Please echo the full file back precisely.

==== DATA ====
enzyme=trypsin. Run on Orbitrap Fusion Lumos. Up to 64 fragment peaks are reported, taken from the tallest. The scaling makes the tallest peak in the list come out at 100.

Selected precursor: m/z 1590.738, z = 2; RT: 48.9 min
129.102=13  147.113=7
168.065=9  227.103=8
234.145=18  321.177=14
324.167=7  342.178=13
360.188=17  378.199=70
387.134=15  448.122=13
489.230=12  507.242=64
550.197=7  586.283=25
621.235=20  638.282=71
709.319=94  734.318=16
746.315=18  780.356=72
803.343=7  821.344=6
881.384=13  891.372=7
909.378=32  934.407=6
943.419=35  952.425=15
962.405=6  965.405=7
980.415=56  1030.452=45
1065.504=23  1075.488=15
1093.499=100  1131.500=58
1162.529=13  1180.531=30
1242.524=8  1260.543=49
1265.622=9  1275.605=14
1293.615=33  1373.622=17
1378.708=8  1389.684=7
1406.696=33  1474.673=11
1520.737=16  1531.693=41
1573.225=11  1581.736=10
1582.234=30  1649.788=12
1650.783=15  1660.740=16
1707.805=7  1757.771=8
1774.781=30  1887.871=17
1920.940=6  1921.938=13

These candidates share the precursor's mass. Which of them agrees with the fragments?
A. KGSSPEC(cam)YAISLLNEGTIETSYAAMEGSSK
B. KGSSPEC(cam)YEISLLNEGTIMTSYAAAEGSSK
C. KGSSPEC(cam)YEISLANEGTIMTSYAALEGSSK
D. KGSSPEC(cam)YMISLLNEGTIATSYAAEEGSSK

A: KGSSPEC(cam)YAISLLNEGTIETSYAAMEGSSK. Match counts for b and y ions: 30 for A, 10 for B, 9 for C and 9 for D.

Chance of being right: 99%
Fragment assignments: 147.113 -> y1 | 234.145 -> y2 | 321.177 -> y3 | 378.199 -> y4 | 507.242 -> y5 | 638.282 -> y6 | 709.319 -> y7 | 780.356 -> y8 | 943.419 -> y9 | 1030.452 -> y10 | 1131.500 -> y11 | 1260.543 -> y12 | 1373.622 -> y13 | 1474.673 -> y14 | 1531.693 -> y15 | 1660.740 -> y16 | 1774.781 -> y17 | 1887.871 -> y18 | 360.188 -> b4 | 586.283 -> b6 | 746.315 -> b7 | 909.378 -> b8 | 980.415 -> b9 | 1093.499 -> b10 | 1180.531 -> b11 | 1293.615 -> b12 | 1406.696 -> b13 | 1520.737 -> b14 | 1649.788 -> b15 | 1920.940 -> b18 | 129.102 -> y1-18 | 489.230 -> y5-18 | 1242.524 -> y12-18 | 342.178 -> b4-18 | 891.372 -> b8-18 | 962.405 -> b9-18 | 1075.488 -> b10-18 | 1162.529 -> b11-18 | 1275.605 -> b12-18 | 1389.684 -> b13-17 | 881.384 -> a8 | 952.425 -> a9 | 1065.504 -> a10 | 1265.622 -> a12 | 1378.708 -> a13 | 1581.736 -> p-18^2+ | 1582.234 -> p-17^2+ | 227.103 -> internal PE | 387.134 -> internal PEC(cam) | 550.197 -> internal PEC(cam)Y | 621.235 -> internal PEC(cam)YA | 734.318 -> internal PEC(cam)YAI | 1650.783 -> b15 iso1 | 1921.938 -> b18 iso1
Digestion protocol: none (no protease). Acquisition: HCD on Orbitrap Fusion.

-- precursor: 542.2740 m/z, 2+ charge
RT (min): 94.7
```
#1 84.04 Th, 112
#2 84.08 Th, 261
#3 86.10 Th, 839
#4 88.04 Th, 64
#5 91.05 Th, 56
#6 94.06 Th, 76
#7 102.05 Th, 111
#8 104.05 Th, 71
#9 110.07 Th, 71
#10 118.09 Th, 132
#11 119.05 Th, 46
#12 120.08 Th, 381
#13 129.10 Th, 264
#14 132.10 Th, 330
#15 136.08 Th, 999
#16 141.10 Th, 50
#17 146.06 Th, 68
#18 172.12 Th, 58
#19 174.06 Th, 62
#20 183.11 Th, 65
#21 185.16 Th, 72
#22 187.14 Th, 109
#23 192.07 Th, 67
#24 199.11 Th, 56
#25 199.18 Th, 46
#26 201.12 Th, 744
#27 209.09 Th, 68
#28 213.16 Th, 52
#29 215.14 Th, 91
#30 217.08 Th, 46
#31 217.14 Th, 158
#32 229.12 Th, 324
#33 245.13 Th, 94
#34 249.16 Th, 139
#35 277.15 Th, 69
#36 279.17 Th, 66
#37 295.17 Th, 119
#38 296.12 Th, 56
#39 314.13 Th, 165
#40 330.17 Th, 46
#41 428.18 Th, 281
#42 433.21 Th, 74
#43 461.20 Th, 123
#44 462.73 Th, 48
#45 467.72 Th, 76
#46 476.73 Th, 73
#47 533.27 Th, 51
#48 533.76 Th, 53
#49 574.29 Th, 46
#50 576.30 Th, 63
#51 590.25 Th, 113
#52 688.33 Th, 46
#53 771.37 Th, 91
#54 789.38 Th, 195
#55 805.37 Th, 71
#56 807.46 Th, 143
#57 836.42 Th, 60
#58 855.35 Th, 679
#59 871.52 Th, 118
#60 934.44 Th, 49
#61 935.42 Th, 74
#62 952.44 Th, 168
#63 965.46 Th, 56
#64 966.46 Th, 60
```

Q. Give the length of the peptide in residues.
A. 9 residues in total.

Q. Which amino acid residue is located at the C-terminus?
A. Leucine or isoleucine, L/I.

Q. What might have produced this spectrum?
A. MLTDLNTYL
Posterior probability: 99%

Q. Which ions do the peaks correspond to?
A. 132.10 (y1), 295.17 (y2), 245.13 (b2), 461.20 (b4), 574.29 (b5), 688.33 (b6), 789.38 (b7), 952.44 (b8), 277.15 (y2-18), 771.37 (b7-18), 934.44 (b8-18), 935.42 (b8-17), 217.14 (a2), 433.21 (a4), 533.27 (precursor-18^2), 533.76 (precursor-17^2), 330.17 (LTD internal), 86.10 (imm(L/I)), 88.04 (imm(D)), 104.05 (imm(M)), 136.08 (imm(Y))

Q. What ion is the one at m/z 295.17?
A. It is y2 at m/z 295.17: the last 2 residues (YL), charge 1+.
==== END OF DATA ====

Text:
enzyme=trypsin. Run on Orbitrap Fusion Lumos. Up to 64 fragment peaks are reported, taken from the tallest. The scaling makes the tallest peak in the list come out at 100.

Selected precursor: m/z 1590.738, z = 2; RT: 48.9 min
129.102=13  147.113=7
168.065=9  227.103=8
234.145=18  321.177=14
324.167=7  342.178=13
360.188=17  378.199=70
387.134=15  448.122=13
489.230=12  507.242=64
550.197=7  586.283=25
621.235=20  638.282=71
709.319=94  734.318=16
746.315=18  780.356=72
803.343=7  821.344=6
881.384=13  891.372=7
909.378=32  934.407=6
943.419=35  952.425=15
962.405=6  965.405=7
980.415=56  1030.452=45
1065.504=23  1075.488=15
1093.499=100  1131.500=58
1162.529=13  1180.531=30
1242.524=8  1260.543=49
1265.622=9  1275.605=14
1293.615=33  1373.622=17
1378.708=8  1389.684=7
1406.696=33  1474.673=11
1520.737=16  1531.693=41
1573.225=11  1581.736=10
1582.234=30  1649.788=12
1650.783=15  1660.740=16
1707.805=7  1757.771=8
1774.781=30  1887.871=17
1920.940=6  1921.938=13

These candidates share the precursor's mass. Which of them agrees with the fragments?
A. KGSSPEC(cam)YAISLLNEGTIETSYAAMEGSSK
B. KGSSPEC(cam)YEISLLNEGTIMTSYAAAEGSSK
C. KGSSPEC(cam)YEISLANEGTIMTSYAALEGSSK
D. KGSSPEC(cam)YMISLLNEGTIATSYAAEEGSSK

A: KGSSPEC(cam)YAISLLNEGTIETSYAAMEGSSK. Match counts for b and y ions: 30 for A, 10 for B, 9 for C and 9 for D.

Chance of being right: 99%
Fragment assignments: 147.113 -> y1 | 234.145 -> y2 | 321.177 -> y3 | 378.199 -> y4 | 507.242 -> y5 | 638.282 -> y6 | 709.319 -> y7 | 780.356 -> y8 | 943.419 -> y9 | 1030.452 -> y10 | 1131.500 -> y11 | 1260.543 -> y12 | 1373.622 -> y13 | 1474.673 -> y14 | 1531.693 -> y15 | 1660.740 -> y16 | 1774.781 -> y17 | 1887.871 -> y18 | 360.188 -> b4 | 586.283 -> b6 | 746.315 -> b7 | 909.378 -> b8 | 980.415 -> b9 | 1093.499 -> b10 | 1180.531 -> b11 | 1293.615 -> b12 | 1406.696 -> b13 | 1520.737 -> b14 | 1649.788 -> b15 | 1920.940 -> b18 | 129.102 -> y1-18 | 489.230 -> y5-18 | 1242.524 -> y12-18 | 342.178 -> b4-18 | 891.372 -> b8-18 | 962.405 -> b9-18 | 1075.488 -> b10-18 | 1162.529 -> b11-18 | 1275.605 -> b12-18 | 1389.684 -> b13-17 | 881.384 -> a8 | 952.425 -> a9 | 1065.504 -> a10 | 1265.622 -> a12 | 1378.708 -> a13 | 1581.736 -> p-18^2+ | 1582.234 -> p-17^2+ | 227.103 -> internal PE | 387.134 -> internal PEC(cam) | 550.197 -> internal PEC(cam)Y | 621.235 -> internal PEC(cam)YA | 734.318 -> internal PEC(cam)YAI | 1650.783 -> b15 iso1 | 1921.938 -> b18 iso1
Digestion protocol: none (no protease). Acquisition: HCD on Orbitrap Fusion.

-- precursor: 542.2740 m/z, 2+ charge
RT (min): 94.7
```
#1 84.04 Th, 112
#2 84.08 Th, 261
#3 86.10 Th, 839
#4 88.04 Th, 64
#5 91.05 Th, 56
#6 94.06 Th, 76
#7 102.05 Th, 111
#8 104.05 Th, 71
#9 110.07 Th, 71
#10 118.09 Th, 132
#11 119.05 Th, 46
#12 120.08 Th, 381
#13 129.10 Th, 264
#14 132.10 Th, 330
#15 136.08 Th, 999
#16 141.10 Th, 50
#17 146.06 Th, 68
#18 172.12 Th, 58
#19 174.06 Th, 62
#20 183.11 Th, 65
#21 185.16 Th, 72
#22 187.14 Th, 109
#23 192.07 Th, 67
#24 199.11 Th, 56
#25 199.18 Th, 46
#26 201.12 Th, 744
#27 209.09 Th, 68
#28 213.16 Th, 52
#29 215.14 Th, 91
#30 217.08 Th, 46
#31 217.14 Th, 158
#32 229.12 Th, 324
#33 245.13 Th, 94
#34 249.16 Th, 139
#35 277.15 Th, 69
#36 279.17 Th, 66
#37 295.17 Th, 119
#38 296.12 Th, 56
#39 314.13 Th, 165
#40 330.17 Th, 46
#41 428.18 Th, 281
#42 433.21 Th, 74
#43 461.20 Th, 123
#44 462.73 Th, 48
#45 467.72 Th, 76
#46 476.73 Th, 73
#47 533.27 Th, 51
#48 533.76 Th, 53
#49 574.29 Th, 46
#50 576.30 Th, 63
#51 590.25 Th, 113
#52 688.33 Th, 46
#53 771.37 Th, 91
#54 789.38 Th, 195
#55 805.37 Th, 71
#56 807.46 Th, 143
#57 836.42 Th, 60
#58 855.35 Th, 679
#59 871.52 Th, 118
#60 934.44 Th, 49
#61 935.42 Th, 74
#62 952.44 Th, 168
#63 965.46 Th, 56
#64 966.46 Th, 60
```

Q. Give the length of the peptide in residues.
A. 9 residues in total.

Q. Which amino acid residue is located at the C-terminus?
A. Leucine or isoleucine, L/I.

Q. What might have produced this spectrum?
A. MLTDLNTYL
Posterior probability: 99%

Q. Which ions do the peaks correspond to?
A. 132.10 (y1), 295.17 (y2), 245.13 (b2), 461.20 (b4), 574.29 (b5), 688.33 (b6), 789.38 (b7), 952.44 (b8), 277.15 (y2-18), 771.37 (b7-18), 934.44 (b8-18), 935.42 (b8-17), 217.14 (a2), 433.21 (a4), 533.27 (precursor-18^2), 533.76 (precursor-17^2), 330.17 (LTD internal), 86.10 (imm(L/I)), 88.04 (imm(D)), 104.05 (imm(M)), 136.08 (imm(Y))

Q. What ion is the one at m/z 295.17?
A. It is y2 at m/z 295.17: the last 2 residues (YL), charge 1+.